Storm in a coffee cup: pleasures of adda
Health, as the old adage goes, is a form of wealth. The path to this kind of wealth for much of traditional India passes through the akhada, or, in the modern age, through gymnasiums, where men and, increasingly, women wrestle or, in the case of the latter, lift weights in pursuit of the dream of sculpted torsos and rippling muscles. Bengal — allergic to all this heaving — found a different path to health: a sound mind, the argumentative Bengali is convinced, is the key to a sound body. There is even a distinctly Bengali prescription to maintain a fecund mind. It goes by the name of adda. This form of leisurely chatter, immensely popular and peculiar to the Bengali cultural ethos and ethics, has now received a fresh lease of life with the reopening of the den synonymous with those addicted to the pleasures of adda. The Coffee House on College Street, as well as its cousin in the southern part of the city, is now holding its doors ajar, once again, hoping that its patrons would raise many a storm over cups of steaming, average-tasting coffee. Happily, this iconic institution remains concerned with the well-being of the chatterati in the time of an unprecedented pandemic. Not more than 100 customers would be allowed to enter the hallowed precincts; the time — this would have been sacrilegious in a pre- Covid-19 world — allotted for adda has been curtailed too. But such strictures are unlikely to keep the Coffee House Lovers’ Association at bay. The sacred ritual of adda will be renewed in earnest, notwithstanding such irritants as masks and social distancing.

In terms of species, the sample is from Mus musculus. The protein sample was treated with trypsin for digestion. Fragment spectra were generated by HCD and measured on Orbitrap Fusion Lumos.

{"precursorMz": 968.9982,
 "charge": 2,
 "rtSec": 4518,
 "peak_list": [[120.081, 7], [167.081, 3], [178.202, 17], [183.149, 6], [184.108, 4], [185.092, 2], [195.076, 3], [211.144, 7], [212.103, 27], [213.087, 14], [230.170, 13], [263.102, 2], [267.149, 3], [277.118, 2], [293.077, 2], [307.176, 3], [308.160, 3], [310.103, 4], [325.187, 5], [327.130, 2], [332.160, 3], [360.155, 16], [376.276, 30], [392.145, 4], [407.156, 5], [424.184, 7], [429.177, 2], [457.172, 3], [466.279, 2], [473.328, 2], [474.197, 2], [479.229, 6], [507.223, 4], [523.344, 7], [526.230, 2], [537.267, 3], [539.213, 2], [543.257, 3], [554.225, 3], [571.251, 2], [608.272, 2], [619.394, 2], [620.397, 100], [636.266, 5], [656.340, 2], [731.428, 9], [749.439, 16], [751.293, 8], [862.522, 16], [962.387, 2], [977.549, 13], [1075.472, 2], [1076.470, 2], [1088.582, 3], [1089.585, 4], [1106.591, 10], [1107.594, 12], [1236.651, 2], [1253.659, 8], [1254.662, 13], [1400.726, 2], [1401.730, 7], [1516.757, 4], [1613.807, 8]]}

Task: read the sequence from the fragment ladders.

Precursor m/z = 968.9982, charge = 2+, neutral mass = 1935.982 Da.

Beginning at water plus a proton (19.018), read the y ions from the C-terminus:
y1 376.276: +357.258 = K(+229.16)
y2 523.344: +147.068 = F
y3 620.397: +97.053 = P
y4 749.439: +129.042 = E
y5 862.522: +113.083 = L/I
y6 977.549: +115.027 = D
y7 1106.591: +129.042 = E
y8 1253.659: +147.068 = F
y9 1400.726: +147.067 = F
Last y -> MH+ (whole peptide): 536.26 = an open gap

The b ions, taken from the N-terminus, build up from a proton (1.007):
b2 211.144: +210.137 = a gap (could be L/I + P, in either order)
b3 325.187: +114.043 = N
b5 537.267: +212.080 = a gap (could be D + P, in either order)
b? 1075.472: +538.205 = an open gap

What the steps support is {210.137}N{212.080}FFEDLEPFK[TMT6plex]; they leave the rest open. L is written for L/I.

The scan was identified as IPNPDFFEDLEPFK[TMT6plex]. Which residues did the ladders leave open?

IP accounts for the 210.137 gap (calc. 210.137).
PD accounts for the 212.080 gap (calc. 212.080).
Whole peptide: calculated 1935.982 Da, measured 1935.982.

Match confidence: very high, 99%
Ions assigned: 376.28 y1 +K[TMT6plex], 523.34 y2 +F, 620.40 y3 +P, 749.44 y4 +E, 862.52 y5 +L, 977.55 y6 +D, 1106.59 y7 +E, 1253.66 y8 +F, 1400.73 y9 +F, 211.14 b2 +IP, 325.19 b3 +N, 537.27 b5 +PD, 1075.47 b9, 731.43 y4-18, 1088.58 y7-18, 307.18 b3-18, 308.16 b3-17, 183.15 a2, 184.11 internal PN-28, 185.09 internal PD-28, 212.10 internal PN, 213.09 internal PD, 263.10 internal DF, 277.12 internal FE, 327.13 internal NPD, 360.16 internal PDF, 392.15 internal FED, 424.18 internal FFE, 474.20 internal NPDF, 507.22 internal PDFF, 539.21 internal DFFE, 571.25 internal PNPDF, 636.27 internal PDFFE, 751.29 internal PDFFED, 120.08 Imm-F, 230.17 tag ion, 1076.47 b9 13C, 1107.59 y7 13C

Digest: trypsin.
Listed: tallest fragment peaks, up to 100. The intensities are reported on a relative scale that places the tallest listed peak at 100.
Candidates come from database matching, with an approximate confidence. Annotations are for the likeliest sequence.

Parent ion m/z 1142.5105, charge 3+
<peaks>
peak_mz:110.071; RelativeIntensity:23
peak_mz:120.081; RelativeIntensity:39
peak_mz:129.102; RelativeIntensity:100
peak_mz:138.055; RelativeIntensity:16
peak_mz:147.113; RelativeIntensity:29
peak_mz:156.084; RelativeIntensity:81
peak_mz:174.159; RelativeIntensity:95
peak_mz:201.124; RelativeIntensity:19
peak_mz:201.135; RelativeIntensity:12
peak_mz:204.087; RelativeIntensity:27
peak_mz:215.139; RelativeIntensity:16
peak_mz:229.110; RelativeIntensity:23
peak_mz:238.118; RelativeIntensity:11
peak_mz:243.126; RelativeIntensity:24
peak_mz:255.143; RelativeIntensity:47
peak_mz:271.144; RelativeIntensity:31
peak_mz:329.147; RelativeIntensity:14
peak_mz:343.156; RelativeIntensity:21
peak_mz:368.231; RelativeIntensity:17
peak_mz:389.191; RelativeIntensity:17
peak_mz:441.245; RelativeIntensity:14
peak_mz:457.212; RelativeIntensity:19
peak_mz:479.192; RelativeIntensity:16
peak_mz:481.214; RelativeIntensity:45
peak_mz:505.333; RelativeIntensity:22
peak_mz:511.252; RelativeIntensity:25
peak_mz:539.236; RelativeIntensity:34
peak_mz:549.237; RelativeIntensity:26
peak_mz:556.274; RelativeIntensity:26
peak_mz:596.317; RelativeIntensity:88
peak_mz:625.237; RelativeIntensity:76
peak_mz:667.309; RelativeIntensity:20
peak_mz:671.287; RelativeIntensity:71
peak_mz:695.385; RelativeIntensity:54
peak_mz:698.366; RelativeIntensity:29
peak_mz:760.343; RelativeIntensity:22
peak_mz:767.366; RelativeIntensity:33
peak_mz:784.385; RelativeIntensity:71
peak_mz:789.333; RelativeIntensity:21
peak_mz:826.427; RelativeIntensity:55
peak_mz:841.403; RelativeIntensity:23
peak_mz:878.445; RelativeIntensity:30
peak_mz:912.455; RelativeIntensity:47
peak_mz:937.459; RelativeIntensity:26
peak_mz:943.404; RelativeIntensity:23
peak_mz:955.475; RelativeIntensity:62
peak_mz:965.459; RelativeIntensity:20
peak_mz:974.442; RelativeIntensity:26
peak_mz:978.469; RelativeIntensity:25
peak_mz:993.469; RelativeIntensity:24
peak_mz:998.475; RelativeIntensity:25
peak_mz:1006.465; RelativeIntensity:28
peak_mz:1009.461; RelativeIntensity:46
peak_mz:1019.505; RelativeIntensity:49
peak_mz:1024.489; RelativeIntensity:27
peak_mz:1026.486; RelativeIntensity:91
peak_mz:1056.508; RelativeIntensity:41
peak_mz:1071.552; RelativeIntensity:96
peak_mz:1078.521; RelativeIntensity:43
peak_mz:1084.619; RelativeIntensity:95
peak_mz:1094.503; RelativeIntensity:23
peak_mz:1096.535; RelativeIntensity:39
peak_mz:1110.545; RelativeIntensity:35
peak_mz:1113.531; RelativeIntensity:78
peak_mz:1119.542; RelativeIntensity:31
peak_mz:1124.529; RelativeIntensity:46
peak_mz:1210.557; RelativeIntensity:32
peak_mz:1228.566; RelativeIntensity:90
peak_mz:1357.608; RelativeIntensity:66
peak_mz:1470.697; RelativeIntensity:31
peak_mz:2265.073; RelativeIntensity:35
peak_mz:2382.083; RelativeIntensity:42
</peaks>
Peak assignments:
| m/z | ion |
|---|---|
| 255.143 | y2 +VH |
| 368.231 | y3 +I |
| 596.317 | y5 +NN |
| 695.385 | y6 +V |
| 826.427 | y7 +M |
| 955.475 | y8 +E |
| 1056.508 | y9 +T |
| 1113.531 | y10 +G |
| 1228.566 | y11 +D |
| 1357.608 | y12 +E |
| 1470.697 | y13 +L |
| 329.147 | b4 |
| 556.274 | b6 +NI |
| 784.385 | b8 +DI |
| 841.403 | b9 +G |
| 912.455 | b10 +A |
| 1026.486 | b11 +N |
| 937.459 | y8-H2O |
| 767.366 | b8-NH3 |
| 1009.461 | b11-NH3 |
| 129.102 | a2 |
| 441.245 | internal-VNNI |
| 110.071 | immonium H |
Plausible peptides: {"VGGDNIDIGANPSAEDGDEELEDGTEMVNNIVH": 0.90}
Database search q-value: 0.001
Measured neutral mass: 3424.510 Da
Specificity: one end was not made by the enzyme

Of course, Bengal has also been divided over its felicity for what critics say is nothing more than twaddle. Perhaps the most damning indictment came from a revered icon. In a sequence in his final film, Agantuk, Satyajit Ray had been critical of the pedestrian quality of these exchanges in recent times. But even in this contemptuous dismissal, the maestro was making an important point. The decline of the cerebral nature of adda was, for him, an indicator of the decline of Bengal’s intellectual life. In effect, Ray was actually acknowledging adda’s potential to be the barometer of a culture’s — Calcutta’s — vibrancy, as was the case in the Hellenic world. Indeed, the sight of a group of young, articulate, bright men and women, engaged in animated banter over a shared cup of coffee, was Calcutta’s very own signature of intellectual ferment.
But there are even takers for Ray’s ‘twaddle’. And they, too, have a point. The adda, even in a relatively dull avatar, is symbolic of resistance to the depredations of modern life on leisure, creativity and companionship, elements that have been integral to the march of civilization. The jury is still out on this one. Perhaps a decision would be reached over steaming cups of caffeine at the Coffee House in the days to come.